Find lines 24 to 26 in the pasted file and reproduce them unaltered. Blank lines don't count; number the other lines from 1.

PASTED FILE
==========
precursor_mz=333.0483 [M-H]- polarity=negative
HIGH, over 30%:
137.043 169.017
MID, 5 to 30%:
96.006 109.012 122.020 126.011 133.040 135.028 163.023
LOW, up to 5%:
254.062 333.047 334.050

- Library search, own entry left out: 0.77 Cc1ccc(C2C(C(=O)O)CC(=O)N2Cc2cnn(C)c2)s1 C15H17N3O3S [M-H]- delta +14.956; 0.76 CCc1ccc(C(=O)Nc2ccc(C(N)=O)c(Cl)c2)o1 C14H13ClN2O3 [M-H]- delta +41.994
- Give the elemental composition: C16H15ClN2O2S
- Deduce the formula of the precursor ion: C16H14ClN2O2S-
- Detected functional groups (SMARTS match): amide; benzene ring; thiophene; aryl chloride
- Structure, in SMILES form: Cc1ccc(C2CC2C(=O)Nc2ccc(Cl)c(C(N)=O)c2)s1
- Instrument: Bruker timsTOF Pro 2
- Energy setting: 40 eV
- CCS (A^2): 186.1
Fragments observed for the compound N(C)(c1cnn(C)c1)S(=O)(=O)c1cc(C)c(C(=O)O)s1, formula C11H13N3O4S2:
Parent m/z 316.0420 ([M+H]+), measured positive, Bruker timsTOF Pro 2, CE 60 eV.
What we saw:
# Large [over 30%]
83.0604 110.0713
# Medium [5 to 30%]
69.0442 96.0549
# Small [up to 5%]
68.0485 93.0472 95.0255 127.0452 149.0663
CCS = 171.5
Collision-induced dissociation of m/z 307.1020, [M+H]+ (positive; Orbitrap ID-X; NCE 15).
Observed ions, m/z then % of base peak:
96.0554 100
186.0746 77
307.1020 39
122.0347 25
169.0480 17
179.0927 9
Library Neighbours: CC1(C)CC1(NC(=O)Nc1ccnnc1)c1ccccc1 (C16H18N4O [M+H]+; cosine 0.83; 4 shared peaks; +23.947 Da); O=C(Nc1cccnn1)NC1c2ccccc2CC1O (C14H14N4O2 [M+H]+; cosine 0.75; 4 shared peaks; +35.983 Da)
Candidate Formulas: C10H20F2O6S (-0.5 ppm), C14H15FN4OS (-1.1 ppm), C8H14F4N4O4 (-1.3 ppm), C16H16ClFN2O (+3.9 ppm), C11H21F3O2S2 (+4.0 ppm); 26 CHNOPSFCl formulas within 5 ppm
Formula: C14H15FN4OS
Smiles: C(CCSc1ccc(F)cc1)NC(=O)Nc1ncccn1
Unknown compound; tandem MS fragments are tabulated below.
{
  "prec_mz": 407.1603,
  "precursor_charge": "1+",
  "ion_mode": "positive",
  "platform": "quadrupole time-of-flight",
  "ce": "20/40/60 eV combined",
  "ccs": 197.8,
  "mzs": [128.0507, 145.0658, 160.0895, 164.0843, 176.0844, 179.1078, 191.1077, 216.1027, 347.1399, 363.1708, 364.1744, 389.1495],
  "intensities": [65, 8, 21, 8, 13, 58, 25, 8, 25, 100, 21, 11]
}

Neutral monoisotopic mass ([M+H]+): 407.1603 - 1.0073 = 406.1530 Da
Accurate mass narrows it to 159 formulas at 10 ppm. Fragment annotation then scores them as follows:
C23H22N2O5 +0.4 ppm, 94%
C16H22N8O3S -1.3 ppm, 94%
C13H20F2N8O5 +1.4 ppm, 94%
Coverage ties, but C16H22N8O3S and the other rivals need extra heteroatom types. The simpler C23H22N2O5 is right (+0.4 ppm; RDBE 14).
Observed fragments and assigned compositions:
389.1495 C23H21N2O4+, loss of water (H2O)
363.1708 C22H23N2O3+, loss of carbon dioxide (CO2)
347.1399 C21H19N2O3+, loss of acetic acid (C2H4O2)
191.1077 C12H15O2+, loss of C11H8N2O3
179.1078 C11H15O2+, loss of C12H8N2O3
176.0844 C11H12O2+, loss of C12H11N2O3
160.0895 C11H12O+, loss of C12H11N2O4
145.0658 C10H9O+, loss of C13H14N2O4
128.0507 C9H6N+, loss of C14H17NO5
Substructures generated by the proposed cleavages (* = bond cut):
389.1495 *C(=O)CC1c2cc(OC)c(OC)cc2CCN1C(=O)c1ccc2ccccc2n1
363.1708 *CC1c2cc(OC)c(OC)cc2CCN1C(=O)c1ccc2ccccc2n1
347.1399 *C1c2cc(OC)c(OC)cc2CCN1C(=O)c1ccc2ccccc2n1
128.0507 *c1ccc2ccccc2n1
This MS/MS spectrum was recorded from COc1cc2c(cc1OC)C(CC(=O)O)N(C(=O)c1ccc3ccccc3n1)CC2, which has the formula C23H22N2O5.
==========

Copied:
68.0485 93.0472 95.0255 127.0452 149.0663
CCS = 171.5
Collision-induced dissociation of m/z 307.1020, [M+H]+ (positive; Orbitrap ID-X; NCE 15).